Providing distance learning is much harder than providing an education in person, says Mary Haynes-Smith, principal of Mary McLeod Bethune Elementary School in New Orleans.

Bethune is a school that runs on personal relationships and hugging, and building a culture of resiliency is much more difficult when done through computers, she said. “This is so much of a harder task to perform.”

Even so, she doesn’t understand why schools would re-open in the fall with the idea of closing when a second wave of COVID-19 hits.

“I don’t know how much sense that makes,” she said. “I would prefer to let schools stay closed until there’s a vaccine.” It has been difficult enough finding teachers in the past, she said. “With the pandemic, a lot of people are not going to want to be teachers if they don’t find a safe way to bring us back into the buildings.”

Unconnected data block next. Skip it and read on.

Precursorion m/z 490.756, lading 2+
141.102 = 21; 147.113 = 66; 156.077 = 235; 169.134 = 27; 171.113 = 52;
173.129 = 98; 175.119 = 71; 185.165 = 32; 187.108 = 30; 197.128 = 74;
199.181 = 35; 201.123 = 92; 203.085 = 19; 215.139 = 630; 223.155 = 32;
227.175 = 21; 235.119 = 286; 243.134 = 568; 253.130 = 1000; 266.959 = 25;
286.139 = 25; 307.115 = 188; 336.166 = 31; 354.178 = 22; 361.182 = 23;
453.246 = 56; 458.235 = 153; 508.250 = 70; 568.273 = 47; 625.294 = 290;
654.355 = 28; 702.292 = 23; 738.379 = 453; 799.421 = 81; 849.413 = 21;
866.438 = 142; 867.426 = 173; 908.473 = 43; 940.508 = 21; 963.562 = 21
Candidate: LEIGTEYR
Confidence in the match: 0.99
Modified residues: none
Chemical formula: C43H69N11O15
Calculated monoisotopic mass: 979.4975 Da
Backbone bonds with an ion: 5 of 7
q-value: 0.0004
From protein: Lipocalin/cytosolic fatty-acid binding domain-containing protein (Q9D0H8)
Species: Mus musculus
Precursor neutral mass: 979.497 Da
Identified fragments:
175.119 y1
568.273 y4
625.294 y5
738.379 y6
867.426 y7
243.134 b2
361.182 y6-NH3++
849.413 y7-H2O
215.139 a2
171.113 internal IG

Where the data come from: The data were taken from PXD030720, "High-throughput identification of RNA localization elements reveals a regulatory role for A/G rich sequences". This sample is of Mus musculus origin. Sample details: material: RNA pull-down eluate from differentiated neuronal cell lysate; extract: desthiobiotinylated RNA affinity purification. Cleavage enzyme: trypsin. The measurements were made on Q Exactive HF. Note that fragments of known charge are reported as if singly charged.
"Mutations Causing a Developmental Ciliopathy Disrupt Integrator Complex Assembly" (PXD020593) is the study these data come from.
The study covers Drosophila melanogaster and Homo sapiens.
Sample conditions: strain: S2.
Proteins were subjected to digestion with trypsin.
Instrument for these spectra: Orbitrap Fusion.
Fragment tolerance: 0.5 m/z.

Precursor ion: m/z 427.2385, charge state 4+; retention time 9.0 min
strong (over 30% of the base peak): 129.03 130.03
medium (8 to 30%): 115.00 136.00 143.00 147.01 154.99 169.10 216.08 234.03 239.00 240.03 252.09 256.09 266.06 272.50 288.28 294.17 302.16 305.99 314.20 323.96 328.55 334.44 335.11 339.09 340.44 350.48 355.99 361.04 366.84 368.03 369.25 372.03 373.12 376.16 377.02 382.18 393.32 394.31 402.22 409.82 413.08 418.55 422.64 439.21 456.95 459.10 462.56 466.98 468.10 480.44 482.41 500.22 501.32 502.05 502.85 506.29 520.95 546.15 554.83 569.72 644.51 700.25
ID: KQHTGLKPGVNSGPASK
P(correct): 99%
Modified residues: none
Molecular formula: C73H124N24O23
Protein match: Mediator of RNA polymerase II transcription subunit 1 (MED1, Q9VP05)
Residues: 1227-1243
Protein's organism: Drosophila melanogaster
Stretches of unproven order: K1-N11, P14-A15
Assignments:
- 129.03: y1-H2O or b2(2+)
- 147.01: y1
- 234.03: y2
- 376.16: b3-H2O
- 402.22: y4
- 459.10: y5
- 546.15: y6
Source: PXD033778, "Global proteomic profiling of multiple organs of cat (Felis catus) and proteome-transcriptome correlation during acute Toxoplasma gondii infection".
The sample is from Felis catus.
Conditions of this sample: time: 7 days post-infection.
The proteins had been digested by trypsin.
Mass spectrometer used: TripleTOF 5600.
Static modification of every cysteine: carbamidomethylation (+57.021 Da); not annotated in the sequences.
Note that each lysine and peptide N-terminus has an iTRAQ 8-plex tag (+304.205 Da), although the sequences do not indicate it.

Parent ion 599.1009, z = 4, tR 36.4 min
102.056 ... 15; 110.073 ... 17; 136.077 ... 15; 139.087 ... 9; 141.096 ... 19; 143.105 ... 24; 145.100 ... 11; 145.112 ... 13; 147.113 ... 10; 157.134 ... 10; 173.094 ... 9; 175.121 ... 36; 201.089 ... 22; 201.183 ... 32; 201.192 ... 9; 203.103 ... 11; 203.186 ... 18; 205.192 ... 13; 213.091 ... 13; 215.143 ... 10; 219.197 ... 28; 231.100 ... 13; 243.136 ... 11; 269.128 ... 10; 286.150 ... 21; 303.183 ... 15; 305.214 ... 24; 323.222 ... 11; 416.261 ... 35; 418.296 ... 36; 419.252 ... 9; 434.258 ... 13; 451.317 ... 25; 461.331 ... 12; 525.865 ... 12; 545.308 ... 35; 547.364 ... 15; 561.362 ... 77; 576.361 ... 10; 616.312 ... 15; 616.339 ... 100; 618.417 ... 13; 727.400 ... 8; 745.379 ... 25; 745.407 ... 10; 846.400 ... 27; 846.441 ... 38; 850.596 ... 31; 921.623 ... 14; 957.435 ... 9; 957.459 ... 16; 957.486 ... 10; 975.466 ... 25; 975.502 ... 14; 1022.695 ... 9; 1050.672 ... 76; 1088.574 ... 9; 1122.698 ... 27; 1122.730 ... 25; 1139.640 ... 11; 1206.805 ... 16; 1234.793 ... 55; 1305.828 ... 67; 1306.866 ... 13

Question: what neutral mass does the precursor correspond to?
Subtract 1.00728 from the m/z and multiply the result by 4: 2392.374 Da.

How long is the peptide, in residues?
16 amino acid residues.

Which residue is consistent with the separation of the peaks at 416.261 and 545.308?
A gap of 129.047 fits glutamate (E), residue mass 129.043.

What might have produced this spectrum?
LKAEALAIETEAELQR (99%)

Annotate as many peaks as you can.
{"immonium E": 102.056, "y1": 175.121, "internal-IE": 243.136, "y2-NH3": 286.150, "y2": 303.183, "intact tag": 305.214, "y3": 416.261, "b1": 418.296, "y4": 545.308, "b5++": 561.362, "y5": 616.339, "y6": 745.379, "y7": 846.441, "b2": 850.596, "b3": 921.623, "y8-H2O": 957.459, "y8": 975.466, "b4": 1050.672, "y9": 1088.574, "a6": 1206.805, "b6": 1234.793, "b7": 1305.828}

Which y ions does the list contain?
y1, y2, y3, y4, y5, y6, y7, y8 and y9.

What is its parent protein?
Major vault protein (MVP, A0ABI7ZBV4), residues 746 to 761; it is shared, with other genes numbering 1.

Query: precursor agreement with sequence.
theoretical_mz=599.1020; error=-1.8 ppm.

Which means that the task ahead means that teachers have to “perfect the virtual learning.”

In this episode of ExtraOrdinary Districts in Extraordinary Times, Mary Haynes-Smith, together with her assistant principals, Amanda Broussard and Crystal LaFrance, talk about the very real challenges of shutting school on a moment’s notice and how they think about how to re-open in the fall, especially given the fact that many of their students, most of whom live in low-income homes, don’t have access to computers and internet.